are my memories. These ads are taking our memories, attaching them to products,
and selling them back to us. He stops, horrified. We are completely with him. This
world is fallen and so are we. He leads us in a healing ritual, a visualization wherein
we see a Disney tchotchke, reach for it, then resist the temptation to buy. We are
given the following directive: “Remember your name.” It occurred to me that day
how branded I am. There is a huge chunk of my memory that is someone else’s
property, property that someone is right now making money off of. I think about
the tattoo of Bugs Bunny on my right shoulder blade. It is trademarked, licensed to
the tattoo company by AOL Time Warner. (Grote, 2002, p. 363)
Reverend Billy describes these moments of détournement as moments
where “a bright, unclaimed space opens up” (Talen, 2003, p. xii). He goes
on to state that:
Consumers think it is a vacuum. It is really only the unknown—full of suppressed
ocean life, glitterati from Bosch, DNA twists, and childhood quotes that if remem-
bered would burn down the Disney store. (Talen, 2003, p. xii)
Based on Grote’s (2002) response, quoted above, and other audience
reactions, one of which is cited later in this paragraph, we contend that
these moments of détournement may help audience-members-as-learners
to envision and begin to enact what Giddens (1991) calls “life politics”—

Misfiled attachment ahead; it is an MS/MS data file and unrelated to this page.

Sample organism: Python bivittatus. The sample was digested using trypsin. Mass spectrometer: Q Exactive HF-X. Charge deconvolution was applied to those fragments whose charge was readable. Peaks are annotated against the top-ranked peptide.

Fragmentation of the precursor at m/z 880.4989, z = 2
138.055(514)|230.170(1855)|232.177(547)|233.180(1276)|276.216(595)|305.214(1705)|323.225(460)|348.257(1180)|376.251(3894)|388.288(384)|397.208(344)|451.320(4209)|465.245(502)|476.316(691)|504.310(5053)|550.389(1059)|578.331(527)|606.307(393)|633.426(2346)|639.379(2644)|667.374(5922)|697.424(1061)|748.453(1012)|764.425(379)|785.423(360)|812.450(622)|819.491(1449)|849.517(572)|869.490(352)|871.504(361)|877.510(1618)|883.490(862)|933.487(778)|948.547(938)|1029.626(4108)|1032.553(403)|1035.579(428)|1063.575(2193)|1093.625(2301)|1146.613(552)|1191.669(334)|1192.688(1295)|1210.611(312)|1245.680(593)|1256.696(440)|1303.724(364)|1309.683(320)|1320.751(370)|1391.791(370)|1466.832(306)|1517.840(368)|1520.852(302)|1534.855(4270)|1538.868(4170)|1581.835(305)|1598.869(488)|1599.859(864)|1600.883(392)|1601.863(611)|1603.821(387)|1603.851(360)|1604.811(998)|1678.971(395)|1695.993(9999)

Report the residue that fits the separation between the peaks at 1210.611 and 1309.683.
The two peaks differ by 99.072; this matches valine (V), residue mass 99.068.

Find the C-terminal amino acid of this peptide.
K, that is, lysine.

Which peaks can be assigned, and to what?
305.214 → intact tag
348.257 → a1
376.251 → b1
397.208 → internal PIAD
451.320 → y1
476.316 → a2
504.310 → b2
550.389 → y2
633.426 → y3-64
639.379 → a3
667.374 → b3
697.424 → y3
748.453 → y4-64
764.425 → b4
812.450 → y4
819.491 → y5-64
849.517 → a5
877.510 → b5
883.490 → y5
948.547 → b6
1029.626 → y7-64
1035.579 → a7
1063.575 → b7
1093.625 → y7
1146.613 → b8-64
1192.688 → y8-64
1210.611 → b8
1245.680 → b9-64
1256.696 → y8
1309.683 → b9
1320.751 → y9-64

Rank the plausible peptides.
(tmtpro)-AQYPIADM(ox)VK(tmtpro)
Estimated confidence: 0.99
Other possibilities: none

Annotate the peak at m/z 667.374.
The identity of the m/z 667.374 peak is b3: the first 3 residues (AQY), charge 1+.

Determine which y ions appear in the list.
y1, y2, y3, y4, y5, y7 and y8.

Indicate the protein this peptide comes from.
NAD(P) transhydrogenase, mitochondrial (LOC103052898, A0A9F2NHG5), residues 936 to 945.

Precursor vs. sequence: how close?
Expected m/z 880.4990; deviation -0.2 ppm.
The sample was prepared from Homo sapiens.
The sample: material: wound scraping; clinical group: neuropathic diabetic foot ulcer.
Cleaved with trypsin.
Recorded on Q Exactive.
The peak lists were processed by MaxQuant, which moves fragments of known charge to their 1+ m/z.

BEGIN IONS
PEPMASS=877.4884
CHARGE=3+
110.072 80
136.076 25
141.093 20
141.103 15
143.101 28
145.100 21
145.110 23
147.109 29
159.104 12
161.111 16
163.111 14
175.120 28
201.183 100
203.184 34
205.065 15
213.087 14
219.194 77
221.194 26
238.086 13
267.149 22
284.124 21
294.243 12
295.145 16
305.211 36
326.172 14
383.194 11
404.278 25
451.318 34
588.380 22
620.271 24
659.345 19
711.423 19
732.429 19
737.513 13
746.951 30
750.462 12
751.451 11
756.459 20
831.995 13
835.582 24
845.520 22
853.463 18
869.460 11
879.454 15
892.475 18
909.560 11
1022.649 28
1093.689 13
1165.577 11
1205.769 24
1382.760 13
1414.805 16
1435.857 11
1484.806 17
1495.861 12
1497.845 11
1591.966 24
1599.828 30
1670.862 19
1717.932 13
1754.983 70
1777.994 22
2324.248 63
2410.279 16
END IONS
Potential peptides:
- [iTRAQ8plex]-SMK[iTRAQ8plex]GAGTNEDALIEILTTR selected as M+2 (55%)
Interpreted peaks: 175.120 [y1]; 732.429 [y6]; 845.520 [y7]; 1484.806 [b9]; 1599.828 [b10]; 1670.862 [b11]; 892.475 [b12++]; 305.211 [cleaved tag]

wherein people begin seeing their individual lives as intertwined with
others’ lives and with social issues, and begin enacting “civil labor,” which
involves individuals engaging politically with the commons in order to
increase the social capital of everyone (Rojek, 2001). The work of both
Reverend Billy and Adbusters is aimed at engaging détournement through
helping expose the connections between individual actions and global
social, economic, and environmental issues. For instance, by incorporating
information about the harsh working conditions in Nike sweatshop facto-
ries into what otherwise looks like it should be an inspirational or uplifting
Nike advertisement, the Adbusters Nike subvertisement presented above
turns the original ad’s message on its head and exposes the labor politics
behind the Nike corporation; this is done in order to assist readers to
rethink just how “cool” it is to wear Nikes and to support that multinational
corporation. And in a sermon cited in Lane (2002) from March 26, 2000,
in support of the unionization of local bodega workers, Reverend Billy
describes a moment where he began connecting his individual life choices
to others’ lives. Lane (2002) states that this sermon
Includes an anecdote about buying coffee at a local deli. As he [Reverend Billy]
reaches for the can on the shelf, his arm freezes in mid-gesture, before touching the
product. “I’m having a moment of accidental entry into another world,” he says, as
he narrates a lyrical but lurid vision of the coffee plantation where the beans were
grown, replete with underpaid growers and threatening goon squads and rich
children of the overseers flying to resort towns...he is “seeing backward,
upstream, into who made this, who worked, who lived, who gave, who was stopped
. . .” [he says:] “I realized, I was not alone. Next to me is a man. He’s been standing
there for a long time, but now I see him.” The presence of the worker, underpaid
and exploited in circumstances comparable to those that produced the sweatshop